In a small suburb called Baytown, Texas, to the southeast of Houston, lies Lee College―where the leaves don’t change color in the fall, not a single student lives on campus, and the most popular major is process technology. Here, a short walk from the technical learning labs for refinery and manufacturing, in a classroom whose walls are adorned with handwritten farewells from alumni interspersed among the striking artworks of Klimt, Matisse, and Seurat, I started my trajectory toward Harvard.
We first heard of the course hosted in this classroom, The Human Condition, toward the end of our sophomore year at IMPACT Early College High School. My classmates and I were allowed to design a combined high school and college curriculum to quickly earn the first half of a marketable college degree by the end of our senior year and hopefully find a job that required more than a high school diploma thereafter. For some of us, college wouldn’t be an option if we enrolled in a traditional high school.
With our junior year coursework in mind, the instructors of The Human Condition pitched the class as a practical means for meeting Core Curriculum requirements for public colleges in Texas. By combining a year-long introduction to the humanities with English composition, The Human Condition would knock out two whole categories in the Core Curriculum. The instructors also said that the intense reading, writing, and discussing would make students much stronger communicators in the work force. Eager to knock out a few class requirements and beef up my resume at the same time, I signed up.
“Dare to Question” was written in bold text on the first page of a lengthy syllabus, hinting the real reason we were there. Over the next year, we studied together to understand the different frameworks on which many social norms were built and learned to appreciate the weight of the narratives driven by these norms. My concern about degree requirements and the exact trajectory toward that final, tangible result of my education melted away, giving rise to feelings of excitement, fulfillment, and curiosity. In a whirlwind of personal discovery and intellectual growth, we caught sight of the true underpinnings of liberal arts education.
For some of the students in the class, the existence of a humanistic concept of social norms was surprising in that it was so relatable yet hitherto not explicitly named or characterized. Many of the students from this category were brought up in challenging circumstances and always felt the tenacious, nagging feeling that some invisible force constrained their identities and capacity to express themselves, but found other concerns far too pressing to explore their feelings further. For others, being brought up in a close-minded, unquestioning environment meant that such matters were rarely challenged. Social norms in their households were seen as strict and static.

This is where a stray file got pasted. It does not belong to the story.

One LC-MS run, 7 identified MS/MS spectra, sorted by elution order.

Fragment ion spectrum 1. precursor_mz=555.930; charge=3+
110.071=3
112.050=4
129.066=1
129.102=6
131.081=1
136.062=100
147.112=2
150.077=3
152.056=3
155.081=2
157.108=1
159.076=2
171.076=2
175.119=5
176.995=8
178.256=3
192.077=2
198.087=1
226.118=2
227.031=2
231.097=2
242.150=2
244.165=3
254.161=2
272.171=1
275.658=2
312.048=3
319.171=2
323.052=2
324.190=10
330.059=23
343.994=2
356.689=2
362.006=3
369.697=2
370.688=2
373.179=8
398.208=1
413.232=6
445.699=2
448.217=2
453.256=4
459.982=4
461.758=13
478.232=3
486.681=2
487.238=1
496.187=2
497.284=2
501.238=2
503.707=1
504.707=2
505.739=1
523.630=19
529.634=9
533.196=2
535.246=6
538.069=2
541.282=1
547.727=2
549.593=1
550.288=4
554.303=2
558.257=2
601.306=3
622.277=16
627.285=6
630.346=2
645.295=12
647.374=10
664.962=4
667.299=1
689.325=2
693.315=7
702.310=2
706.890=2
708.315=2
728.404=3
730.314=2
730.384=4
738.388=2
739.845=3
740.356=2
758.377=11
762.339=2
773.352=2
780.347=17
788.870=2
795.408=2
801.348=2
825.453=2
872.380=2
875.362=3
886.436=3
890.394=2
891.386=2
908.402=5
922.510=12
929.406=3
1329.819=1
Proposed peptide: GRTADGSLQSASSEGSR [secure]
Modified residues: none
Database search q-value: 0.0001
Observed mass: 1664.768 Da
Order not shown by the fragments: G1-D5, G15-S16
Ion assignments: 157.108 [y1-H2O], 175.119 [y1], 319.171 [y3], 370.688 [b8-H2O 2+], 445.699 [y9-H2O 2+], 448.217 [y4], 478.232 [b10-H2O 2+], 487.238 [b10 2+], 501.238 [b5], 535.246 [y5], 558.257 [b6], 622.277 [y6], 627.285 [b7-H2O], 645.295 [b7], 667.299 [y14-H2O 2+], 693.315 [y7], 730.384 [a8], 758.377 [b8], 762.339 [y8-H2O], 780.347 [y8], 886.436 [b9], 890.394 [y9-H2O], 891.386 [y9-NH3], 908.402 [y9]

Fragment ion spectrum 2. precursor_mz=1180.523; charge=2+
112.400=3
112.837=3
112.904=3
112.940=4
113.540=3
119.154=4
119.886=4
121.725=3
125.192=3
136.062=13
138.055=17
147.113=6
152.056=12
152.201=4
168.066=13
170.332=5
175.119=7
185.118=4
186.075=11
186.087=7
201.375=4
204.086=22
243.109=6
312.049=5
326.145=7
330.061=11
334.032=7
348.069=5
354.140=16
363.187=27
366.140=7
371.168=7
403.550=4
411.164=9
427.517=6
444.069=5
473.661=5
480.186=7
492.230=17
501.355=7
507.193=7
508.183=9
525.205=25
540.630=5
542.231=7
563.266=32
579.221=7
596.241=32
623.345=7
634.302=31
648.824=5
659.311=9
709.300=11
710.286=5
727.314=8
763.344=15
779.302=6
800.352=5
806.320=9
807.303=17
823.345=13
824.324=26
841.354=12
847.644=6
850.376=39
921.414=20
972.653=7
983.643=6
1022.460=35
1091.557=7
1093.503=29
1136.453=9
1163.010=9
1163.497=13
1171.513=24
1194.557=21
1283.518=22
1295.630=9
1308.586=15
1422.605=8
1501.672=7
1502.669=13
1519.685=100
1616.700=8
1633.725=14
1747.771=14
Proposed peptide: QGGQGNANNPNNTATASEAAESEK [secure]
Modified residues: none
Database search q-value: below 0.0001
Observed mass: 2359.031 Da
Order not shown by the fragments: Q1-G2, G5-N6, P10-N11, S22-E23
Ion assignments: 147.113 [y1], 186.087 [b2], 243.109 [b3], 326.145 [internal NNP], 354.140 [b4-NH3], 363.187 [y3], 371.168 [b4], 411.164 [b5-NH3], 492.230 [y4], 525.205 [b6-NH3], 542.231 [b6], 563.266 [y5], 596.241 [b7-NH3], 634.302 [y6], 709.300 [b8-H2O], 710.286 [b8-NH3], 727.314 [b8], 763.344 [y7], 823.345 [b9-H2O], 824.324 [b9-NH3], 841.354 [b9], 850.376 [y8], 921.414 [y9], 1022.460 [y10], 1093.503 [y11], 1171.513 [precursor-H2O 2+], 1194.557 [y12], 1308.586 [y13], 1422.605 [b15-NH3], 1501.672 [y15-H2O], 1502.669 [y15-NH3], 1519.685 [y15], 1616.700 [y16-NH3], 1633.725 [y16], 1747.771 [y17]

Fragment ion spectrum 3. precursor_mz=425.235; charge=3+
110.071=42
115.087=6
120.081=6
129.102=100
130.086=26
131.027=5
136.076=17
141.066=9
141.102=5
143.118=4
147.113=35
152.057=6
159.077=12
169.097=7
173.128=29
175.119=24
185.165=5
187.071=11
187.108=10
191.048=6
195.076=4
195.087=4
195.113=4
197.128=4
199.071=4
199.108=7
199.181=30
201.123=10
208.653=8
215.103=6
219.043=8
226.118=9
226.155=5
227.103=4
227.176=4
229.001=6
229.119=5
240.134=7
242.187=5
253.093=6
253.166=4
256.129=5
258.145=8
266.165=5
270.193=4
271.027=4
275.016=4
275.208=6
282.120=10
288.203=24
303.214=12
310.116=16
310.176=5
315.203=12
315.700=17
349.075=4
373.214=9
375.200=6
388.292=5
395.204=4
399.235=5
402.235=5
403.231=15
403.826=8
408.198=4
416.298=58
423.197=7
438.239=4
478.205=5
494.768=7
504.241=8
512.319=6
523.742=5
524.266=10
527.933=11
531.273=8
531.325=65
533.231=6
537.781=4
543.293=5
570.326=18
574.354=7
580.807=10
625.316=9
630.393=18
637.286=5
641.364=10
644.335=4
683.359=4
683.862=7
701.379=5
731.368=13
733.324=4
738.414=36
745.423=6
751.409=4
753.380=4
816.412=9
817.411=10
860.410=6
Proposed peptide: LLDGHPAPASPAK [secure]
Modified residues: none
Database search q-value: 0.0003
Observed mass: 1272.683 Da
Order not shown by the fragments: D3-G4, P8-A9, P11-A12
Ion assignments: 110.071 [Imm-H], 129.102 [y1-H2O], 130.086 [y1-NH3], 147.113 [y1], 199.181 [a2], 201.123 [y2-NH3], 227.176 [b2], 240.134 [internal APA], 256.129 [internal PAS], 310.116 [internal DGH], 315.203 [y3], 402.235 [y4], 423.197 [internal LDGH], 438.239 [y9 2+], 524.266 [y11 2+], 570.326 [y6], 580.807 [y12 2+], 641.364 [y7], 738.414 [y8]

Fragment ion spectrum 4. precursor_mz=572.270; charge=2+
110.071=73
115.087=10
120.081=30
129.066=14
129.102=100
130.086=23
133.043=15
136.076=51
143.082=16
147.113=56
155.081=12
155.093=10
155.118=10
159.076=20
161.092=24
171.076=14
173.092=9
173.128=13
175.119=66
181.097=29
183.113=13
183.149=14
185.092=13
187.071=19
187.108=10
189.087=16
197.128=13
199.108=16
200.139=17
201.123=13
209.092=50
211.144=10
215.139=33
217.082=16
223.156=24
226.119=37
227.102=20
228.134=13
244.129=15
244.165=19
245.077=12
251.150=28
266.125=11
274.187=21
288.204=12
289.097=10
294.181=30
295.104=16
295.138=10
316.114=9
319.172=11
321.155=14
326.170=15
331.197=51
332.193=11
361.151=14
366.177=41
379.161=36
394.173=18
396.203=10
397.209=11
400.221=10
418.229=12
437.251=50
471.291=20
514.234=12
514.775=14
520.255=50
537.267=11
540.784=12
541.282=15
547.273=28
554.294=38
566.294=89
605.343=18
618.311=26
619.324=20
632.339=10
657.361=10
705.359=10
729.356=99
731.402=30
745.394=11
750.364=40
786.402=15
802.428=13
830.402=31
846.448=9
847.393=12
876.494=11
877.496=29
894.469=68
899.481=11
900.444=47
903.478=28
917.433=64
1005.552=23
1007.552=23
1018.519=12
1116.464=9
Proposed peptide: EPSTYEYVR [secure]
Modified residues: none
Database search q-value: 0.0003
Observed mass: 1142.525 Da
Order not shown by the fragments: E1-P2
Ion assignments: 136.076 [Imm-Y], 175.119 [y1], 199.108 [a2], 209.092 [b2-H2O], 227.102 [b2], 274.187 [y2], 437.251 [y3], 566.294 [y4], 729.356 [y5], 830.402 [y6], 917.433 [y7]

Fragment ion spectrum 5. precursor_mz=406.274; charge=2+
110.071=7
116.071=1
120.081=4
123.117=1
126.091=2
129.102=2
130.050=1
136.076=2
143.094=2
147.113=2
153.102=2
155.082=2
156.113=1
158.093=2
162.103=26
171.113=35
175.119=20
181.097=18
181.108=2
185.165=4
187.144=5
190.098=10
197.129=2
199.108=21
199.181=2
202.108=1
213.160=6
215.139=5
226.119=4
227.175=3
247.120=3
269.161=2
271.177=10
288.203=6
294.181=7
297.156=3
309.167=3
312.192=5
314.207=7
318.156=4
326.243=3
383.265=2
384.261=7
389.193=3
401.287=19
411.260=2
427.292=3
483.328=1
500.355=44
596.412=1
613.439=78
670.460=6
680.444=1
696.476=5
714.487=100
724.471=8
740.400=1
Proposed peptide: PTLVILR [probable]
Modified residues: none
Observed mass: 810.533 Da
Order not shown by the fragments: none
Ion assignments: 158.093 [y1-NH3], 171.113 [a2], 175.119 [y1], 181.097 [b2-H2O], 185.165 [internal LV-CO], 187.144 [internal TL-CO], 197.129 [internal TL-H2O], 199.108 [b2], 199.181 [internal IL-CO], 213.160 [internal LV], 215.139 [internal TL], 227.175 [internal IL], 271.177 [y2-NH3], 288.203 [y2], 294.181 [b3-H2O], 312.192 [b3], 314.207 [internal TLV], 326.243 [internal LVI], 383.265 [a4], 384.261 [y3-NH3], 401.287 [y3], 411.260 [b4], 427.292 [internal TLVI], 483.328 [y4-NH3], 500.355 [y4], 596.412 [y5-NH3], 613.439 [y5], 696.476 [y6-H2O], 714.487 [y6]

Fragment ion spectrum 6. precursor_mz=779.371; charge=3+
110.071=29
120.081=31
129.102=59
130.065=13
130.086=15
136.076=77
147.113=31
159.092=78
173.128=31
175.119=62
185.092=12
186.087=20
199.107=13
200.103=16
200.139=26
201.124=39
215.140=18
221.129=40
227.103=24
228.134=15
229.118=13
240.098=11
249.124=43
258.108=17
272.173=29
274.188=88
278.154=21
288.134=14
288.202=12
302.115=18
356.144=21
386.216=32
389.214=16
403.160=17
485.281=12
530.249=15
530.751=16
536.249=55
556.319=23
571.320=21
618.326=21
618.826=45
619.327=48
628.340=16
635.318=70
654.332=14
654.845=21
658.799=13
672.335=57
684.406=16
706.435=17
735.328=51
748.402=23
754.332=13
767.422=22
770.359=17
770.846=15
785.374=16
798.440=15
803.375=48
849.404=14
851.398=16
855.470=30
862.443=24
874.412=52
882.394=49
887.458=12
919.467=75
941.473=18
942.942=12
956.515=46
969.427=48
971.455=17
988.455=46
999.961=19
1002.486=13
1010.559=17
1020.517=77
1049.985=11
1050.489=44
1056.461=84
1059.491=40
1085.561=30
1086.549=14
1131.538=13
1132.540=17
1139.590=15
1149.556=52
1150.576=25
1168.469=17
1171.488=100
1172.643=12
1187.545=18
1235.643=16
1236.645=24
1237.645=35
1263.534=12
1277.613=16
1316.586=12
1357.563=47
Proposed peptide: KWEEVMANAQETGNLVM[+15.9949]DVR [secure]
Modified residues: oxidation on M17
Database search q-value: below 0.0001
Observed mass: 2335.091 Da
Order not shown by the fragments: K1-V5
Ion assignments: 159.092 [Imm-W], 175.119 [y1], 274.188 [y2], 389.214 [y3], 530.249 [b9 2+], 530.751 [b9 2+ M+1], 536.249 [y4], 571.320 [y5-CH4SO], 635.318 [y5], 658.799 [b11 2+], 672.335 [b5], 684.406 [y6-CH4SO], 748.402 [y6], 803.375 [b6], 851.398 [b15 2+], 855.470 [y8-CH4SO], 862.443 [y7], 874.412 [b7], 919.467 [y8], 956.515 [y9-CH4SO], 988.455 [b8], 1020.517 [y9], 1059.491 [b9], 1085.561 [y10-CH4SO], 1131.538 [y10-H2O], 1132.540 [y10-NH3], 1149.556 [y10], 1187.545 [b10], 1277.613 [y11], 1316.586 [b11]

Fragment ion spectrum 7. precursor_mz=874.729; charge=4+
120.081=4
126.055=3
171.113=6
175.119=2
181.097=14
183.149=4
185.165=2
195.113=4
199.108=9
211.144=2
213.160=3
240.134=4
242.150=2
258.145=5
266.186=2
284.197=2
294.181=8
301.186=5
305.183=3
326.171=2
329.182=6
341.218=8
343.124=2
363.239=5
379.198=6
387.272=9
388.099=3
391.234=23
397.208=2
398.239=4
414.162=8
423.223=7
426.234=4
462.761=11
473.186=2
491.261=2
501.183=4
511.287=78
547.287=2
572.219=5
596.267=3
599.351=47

For us all, coming from diverse life paths that lead to taking The Human Condition at Lee College, it was incredibly difficult to talk about ideas and feelings. Nonetheless, we knew at the end of the course, some for the first time, that there is a certain value to education that can’t be captured by marketable college degrees, accelerated curricula, or Core Curriculum checkboxes.
At Harvard, we are thoroughly reminded of the aims and value of a liberal arts education during Opening Days before ever stepping foot in the classroom. For my Human Condition classmates, though, it wasn’t always a given. Necessity and a lack of exposure to certain educational ideals led many to take a practical approach to their studies. Children of families who struggle financially and who struggle with immigration and discrimination are sometimes taught first that education is a means of surviving and second that education is a means of liberating one’s mind. Sometimes the first function of education is so urgent that the second is never considered. In pitching their course the way they did but teaching it under fundamental liberal arts aims, the instructors recognized something that people from educational environments that differ from Baytown’s might miss.
What happens in the bubble of a traditional liberal arts school like Harvard, 1600 miles away, is marvelous. People feel galvanized to expend considerable effort pursuing questions for which they know exist no concrete answers and to engage with one another at all hours to challenge everything they know and experience. Every player in this environment is better off for it.
But never assume that the environments outside of these bubbles are not conducive to intellectual inquiry. Never underestimate the value of an education in any setting. And never dismiss the capacity for intellectual inquiry in people from other backgrounds.
Siavash Zamirpour ’20, a Crimson Editorial writer, lives in Matthews Hall.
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